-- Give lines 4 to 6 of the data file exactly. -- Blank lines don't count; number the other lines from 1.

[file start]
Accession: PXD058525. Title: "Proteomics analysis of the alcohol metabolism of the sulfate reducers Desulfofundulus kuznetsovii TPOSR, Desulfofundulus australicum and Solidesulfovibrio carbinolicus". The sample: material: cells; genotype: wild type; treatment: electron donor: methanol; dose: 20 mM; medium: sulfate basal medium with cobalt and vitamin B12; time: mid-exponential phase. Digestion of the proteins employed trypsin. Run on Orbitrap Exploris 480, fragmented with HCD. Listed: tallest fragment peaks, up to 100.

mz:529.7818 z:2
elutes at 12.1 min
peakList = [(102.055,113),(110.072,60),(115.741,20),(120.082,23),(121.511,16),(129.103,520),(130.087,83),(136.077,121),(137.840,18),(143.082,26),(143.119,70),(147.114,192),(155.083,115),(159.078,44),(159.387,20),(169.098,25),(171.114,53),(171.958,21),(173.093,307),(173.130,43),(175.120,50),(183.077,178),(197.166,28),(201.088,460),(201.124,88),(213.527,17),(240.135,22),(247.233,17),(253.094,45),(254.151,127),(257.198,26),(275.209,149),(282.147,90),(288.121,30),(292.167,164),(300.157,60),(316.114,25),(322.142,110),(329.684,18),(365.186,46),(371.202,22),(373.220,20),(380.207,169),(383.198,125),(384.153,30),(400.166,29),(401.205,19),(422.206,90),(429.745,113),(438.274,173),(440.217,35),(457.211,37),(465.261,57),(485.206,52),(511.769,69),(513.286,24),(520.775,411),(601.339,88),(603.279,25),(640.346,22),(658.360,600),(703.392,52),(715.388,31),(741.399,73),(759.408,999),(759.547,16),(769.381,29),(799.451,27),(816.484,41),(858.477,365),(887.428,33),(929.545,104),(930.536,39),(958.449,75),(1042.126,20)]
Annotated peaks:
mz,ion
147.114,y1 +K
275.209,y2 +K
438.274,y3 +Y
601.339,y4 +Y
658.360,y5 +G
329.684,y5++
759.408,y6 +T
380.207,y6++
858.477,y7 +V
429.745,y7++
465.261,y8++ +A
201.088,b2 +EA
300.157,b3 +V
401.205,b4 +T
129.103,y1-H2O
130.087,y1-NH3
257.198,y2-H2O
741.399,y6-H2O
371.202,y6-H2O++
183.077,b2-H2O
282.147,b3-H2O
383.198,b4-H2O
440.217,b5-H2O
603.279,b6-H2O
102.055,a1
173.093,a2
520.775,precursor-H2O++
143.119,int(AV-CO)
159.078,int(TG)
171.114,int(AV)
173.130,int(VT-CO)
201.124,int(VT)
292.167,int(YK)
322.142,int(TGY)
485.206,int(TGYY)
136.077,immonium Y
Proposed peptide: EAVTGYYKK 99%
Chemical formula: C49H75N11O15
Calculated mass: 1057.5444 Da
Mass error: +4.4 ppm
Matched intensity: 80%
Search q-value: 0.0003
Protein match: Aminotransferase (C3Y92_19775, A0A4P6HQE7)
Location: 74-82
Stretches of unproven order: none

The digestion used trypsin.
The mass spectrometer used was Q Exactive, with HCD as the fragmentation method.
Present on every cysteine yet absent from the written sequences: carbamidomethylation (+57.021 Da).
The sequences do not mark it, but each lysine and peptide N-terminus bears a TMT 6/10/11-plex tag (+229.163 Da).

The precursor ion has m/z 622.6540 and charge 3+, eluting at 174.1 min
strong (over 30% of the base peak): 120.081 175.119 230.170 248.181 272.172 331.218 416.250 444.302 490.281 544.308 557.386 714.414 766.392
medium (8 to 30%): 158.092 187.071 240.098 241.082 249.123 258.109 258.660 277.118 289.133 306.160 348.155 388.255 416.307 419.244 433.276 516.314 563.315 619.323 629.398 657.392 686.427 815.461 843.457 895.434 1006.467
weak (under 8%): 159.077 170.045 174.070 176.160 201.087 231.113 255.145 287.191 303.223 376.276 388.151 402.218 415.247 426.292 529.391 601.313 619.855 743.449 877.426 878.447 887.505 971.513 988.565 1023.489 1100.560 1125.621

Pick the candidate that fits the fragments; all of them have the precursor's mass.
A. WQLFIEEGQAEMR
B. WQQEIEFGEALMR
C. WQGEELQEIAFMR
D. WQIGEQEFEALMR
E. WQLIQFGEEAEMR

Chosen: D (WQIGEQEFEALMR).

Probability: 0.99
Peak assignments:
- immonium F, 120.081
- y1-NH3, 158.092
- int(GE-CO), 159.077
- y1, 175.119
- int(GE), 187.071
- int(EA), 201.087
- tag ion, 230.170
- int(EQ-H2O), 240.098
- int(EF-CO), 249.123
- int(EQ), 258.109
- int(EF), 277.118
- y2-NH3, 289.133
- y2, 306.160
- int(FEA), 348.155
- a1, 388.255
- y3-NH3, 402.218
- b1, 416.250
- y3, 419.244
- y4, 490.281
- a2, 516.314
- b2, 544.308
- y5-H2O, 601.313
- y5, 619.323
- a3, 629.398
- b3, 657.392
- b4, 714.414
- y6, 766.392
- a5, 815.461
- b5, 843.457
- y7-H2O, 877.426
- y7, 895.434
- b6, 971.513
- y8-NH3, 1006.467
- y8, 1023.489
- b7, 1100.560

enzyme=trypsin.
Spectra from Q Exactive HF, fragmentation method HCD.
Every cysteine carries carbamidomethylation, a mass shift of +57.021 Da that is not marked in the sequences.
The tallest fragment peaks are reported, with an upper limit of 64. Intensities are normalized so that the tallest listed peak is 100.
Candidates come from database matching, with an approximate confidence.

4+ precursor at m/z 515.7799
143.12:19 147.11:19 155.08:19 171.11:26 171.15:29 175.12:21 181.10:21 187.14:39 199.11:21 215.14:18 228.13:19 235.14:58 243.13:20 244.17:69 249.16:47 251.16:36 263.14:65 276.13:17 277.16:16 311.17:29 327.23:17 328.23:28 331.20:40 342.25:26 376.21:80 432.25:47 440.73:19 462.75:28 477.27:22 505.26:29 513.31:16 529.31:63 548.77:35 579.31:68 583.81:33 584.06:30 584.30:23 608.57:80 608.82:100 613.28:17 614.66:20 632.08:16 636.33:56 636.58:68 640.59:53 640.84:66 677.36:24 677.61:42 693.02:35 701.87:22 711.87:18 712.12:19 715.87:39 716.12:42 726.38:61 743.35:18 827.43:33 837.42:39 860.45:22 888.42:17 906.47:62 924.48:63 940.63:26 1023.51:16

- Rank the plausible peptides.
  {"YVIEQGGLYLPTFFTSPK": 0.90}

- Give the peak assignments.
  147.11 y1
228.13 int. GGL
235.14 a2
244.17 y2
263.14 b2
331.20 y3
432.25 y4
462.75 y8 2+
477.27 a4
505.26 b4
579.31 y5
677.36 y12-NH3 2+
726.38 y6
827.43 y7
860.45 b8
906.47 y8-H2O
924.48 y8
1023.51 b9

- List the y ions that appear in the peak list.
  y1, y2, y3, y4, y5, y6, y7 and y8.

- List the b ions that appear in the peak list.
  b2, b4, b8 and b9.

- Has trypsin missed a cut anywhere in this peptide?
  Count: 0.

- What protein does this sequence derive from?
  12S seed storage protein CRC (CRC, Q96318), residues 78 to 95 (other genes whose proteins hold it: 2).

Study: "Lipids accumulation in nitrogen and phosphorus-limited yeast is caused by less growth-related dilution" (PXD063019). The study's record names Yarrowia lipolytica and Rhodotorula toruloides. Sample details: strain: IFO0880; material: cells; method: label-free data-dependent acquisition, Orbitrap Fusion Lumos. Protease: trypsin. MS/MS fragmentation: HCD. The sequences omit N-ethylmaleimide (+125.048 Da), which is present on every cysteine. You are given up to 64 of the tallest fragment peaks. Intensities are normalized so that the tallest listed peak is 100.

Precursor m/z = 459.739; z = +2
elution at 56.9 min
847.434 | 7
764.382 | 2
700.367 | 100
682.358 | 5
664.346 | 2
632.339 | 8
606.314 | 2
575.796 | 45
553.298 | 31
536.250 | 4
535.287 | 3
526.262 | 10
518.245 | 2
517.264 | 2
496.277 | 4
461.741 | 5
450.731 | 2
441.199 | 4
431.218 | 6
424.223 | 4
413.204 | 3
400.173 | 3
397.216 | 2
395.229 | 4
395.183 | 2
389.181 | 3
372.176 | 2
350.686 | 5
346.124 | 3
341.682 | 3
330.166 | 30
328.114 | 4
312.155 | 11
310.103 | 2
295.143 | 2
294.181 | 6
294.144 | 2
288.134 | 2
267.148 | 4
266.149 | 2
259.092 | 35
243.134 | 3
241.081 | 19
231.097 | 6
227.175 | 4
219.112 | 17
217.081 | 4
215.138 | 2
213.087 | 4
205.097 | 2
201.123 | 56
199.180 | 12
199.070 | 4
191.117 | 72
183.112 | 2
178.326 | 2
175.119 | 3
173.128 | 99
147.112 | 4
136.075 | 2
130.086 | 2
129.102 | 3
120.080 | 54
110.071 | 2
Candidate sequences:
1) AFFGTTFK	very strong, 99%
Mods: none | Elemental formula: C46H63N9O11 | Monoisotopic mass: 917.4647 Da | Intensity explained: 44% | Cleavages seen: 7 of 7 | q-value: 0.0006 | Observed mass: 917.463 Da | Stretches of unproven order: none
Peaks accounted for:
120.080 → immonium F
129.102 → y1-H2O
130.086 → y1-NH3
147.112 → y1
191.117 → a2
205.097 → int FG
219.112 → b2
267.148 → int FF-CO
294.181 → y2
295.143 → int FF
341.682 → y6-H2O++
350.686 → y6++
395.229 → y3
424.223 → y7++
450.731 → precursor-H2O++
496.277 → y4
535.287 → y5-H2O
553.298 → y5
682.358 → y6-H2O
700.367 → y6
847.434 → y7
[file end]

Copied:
peakList = [(102.055,113),(110.072,60),(115.741,20),(120.082,23),(121.511,16),(129.103,520),(130.087,83),(136.077,121),(137.840,18),(143.082,26),(143.119,70),(147.114,192),(155.083,115),(159.078,44),(159.387,20),(169.098,25),(171.114,53),(171.958,21),(173.093,307),(173.130,43),(175.120,50),(183.077,178),(197.166,28),(201.088,460),(201.124,88),(213.527,17),(240.135,22),(247.233,17),(253.094,45),(254.151,127),(257.198,26),(275.209,149),(282.147,90),(288.121,30),(292.167,164),(300.157,60),(316.114,25),(322.142,110),(329.684,18),(365.186,46),(371.202,22),(373.220,20),(380.207,169),(383.198,125),(384.153,30),(400.166,29),(401.205,19),(422.206,90),(429.745,113),(438.274,173),(440.217,35),(457.211,37),(465.261,57),(485.206,52),(511.769,69),(513.286,24),(520.775,411),(601.339,88),(603.279,25),(640.346,22),(658.360,600),(703.392,52),(715.388,31),(741.399,73),(759.408,999),(759.547,16),(769.381,29),(799.451,27),(816.484,41),(858.477,365),(887.428,33),(929.545,104),(930.536,39),(958.449,75),(1042.126,20)]
Annotated peaks:
mz,ion